(JTA) — Hummus is the glue that holds society together in “Breaking Bread,” a new documentary about Israeli and Arab chefs that strives to be as delicious as its dishes.
Unfortunately, the film is missing a few key ingredients.
The film’s main protagonist is Dr. Nof Atamna-Ismaeel, a microbiologist-turned-chef who organizes a food festival in Haifa, which she sees as a poignant symbol of Arab-Jewish coexistence. There is a special section of both the film and festival devoted to “The Hummus Project,” in which different chefs make different variations of the chickpea dip. Viewers are treated to a montage of smashed-and-swirled bowls of the stuff accompanied by every garnish imaginable, from lamb to garlic to lemon and more.
Why hummus? “It’s very symbolic,” Atamna-Ismaeel tells the camera. “It coexists with whatever topping you choose to put on it.”
Opening in New York and Los Angeles this Friday, with a nationwide release to follow, “Breaking Bread” is essentially that statement about hummus stretched to feature length: a relentlessly upbeat, food-forward vision of Israel, in which chefs from all backgrounds succeed in achieving peace through their cuisines.
Director and producer Beth Elise Hawk — who’s also a producer on MTV’s e-dating thriller series “Eye Candy” — heavily underlines her intentions in the film. Every chef she profiles will inevitably make a grandiose statement about using the power of cooking to bridge their differences and heal their divided nation.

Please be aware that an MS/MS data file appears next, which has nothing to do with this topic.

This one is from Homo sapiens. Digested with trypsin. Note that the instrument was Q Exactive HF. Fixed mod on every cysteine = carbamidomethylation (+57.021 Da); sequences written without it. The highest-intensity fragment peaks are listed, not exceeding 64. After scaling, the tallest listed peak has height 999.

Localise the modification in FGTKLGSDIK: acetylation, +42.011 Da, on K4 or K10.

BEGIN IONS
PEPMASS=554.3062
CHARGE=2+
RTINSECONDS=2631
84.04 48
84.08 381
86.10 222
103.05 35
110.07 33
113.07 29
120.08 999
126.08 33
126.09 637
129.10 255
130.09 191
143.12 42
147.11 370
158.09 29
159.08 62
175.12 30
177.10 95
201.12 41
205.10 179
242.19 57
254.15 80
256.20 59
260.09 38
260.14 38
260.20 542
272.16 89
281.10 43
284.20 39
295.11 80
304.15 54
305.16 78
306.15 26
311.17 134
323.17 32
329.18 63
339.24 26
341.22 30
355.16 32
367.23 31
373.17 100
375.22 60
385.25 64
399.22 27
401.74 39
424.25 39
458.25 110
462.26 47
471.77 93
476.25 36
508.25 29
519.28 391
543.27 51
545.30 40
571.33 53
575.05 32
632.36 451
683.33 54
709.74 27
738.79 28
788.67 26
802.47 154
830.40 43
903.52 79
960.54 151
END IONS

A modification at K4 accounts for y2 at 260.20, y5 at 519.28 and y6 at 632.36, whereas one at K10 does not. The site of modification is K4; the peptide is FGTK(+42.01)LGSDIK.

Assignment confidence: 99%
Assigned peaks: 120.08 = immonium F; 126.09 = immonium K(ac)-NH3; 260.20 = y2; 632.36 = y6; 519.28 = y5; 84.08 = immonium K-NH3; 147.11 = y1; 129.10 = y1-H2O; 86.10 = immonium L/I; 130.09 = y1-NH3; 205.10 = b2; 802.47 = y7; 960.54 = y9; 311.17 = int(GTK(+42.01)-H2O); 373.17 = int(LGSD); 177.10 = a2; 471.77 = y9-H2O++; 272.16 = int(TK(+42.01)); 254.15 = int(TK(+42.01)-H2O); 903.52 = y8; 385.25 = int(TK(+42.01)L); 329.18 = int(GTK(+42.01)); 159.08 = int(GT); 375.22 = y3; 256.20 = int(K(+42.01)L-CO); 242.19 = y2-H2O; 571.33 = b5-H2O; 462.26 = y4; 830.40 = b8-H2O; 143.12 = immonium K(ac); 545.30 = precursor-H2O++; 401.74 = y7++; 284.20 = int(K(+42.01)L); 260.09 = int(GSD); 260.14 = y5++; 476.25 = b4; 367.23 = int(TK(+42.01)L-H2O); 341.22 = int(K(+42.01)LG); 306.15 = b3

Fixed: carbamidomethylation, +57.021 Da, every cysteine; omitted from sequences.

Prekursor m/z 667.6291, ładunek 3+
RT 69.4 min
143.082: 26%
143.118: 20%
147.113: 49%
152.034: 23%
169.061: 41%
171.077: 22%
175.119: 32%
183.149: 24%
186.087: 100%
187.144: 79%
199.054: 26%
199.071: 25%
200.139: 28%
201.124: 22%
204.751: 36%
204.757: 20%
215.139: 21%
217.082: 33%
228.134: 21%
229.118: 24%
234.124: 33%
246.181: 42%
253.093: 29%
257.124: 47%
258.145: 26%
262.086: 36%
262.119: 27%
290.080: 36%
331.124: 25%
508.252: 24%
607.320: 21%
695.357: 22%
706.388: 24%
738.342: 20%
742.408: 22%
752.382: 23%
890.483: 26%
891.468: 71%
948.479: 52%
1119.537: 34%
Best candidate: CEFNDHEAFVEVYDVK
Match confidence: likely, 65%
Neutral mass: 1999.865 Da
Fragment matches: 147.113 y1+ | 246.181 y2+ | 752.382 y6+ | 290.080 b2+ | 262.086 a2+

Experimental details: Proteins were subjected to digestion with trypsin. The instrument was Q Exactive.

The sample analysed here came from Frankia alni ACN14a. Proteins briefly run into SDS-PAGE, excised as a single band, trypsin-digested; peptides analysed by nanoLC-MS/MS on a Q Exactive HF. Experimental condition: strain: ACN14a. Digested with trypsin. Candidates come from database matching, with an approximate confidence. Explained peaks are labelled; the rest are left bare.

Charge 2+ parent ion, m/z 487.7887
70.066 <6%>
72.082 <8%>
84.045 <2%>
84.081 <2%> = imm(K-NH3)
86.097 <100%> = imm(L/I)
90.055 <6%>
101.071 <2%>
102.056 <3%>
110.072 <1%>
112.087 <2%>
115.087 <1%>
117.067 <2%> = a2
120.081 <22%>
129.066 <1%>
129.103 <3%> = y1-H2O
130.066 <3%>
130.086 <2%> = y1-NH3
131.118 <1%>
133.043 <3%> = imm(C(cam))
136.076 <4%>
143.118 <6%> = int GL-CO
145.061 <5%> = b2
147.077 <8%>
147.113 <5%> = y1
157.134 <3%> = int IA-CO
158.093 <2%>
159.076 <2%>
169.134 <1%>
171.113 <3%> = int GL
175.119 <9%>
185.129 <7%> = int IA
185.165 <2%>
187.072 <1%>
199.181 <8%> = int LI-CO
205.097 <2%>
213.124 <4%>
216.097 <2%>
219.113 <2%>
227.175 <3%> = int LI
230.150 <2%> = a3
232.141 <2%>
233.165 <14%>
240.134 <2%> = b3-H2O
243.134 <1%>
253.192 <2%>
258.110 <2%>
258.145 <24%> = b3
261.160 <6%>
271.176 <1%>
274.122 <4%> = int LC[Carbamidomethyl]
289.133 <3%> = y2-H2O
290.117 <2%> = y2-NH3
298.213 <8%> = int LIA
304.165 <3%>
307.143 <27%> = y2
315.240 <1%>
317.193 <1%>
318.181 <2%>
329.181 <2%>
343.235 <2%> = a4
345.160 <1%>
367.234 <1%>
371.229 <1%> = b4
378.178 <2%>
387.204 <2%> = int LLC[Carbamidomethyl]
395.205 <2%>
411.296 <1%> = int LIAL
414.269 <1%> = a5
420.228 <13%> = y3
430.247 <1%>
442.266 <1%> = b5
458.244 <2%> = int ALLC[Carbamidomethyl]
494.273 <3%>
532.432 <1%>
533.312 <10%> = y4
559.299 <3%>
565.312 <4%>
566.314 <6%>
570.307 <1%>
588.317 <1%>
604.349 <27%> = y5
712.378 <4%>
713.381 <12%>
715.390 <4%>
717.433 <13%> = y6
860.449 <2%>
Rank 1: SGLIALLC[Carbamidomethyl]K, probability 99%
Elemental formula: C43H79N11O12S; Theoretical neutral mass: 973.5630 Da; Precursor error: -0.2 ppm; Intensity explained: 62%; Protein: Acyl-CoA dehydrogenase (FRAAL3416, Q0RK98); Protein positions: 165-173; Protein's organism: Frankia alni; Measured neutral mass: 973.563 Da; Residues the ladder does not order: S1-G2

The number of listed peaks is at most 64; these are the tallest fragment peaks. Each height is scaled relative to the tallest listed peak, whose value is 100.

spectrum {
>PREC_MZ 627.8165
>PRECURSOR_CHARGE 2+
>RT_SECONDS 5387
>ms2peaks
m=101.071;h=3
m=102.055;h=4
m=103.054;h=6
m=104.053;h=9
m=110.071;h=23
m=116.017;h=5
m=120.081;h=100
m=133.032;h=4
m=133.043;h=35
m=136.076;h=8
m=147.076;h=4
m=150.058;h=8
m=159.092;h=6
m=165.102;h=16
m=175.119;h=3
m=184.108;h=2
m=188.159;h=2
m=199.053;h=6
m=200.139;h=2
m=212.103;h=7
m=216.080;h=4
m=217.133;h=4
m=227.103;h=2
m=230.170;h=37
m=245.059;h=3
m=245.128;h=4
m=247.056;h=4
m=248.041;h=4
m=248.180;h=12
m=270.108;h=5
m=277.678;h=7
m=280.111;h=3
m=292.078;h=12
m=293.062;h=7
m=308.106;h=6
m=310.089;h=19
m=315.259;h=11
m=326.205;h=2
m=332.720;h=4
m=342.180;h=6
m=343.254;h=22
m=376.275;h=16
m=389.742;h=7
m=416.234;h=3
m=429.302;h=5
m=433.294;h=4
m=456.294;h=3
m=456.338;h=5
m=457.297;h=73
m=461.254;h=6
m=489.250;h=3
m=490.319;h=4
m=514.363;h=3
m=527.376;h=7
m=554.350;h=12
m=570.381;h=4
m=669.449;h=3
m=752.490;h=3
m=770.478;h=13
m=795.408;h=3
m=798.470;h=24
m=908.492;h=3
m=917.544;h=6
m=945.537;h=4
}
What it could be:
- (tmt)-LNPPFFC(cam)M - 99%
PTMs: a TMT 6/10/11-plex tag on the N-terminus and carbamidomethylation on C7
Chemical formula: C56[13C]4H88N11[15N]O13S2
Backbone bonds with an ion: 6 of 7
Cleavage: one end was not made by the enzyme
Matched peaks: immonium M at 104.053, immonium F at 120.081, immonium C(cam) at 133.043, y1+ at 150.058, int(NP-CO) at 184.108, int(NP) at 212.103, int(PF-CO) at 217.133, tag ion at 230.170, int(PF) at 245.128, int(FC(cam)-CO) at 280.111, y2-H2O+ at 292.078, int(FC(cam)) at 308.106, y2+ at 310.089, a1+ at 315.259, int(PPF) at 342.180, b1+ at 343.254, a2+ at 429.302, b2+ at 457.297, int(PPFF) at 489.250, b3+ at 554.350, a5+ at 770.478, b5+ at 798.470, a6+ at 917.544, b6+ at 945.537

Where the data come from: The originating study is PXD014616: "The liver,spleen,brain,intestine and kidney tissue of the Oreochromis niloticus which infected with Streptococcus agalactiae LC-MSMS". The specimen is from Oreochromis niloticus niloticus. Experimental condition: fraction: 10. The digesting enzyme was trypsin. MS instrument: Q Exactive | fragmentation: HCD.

As the film’s hero, Atamna-Ismaeel is an appealing presence. She has a deep belief in Israeli-Palestinian reconciliation and she also has the distinction of being the first Arab-Israeli to win Israel’s “Master Chef” competition. (Also: her mother was a Hebrew teacher.) She won in 2014, and later that year launched the A-Sham Festival, a food festival in Haifa devoted to culinary collaborations between Israeli and Arab chefs.
“Breaking Bread” tells the story of that festival, although it largely skips over its actual founding. Instead, it combines footage from the 2017 and 2018 editions, and interviews participating chefs and supportive Haifa politicians to present a case study of coexistence. Along the way, we meet chefs like Shlomi Meir, a third-generation descendant of Israeli cooks, who is carrying on his grandfather’s legacy of Eastern European cuisine despite his grandfather having never written down a single recipe; and Osama Dalal, a Palestinian celebrity chef who has found success in the world of Israeli haute cuisine. (Apart from Atamna-Ismaeel herself and a husband-wife team, every chef profiled in the film is male.)
Of course, we also meet their dishes, thanks to plenty of scrumptious closeups as the festival’s items are being prepared. Qatayef, an Arab cheese-and-nut dessert dumpling, and a traditional Gaza wedding dish called sumaghiyyeh (flour, tahini, meat and other items cooked in sumac) are among the delicacies getting a moment in the spotlight. We also see a lot of salads — the question of whether to call them “Arabic salads” or “Israeli salads” is raised but not resolved. The film’s take on such issues is best demonstrated by a segment that visualizes “the Levant” as a giant falafel pita, which its chefs can then accentuate with new flavors, roll up and serve without incident.
“I believe that there is no room for politics in the kitchen,” Atamna-Ismaeel says to the camera while sitting at a table. It’s a difficult statement to back up when politics has colored every aspect of Arab-Israeli life like an olive oil infusion. When one lays claim to a land, does one also express ownership over all the food grown and cooked upon that land? When cuisine is such a huge component of national identity, do fusion foods help express that identity, or erase it? The film doesn’t dig deep enough into those questions to answer them.
What it does deliver is a smooth, consistent layer of hummus. And for foodies craving both chickpeas and peace, maybe that’s enough.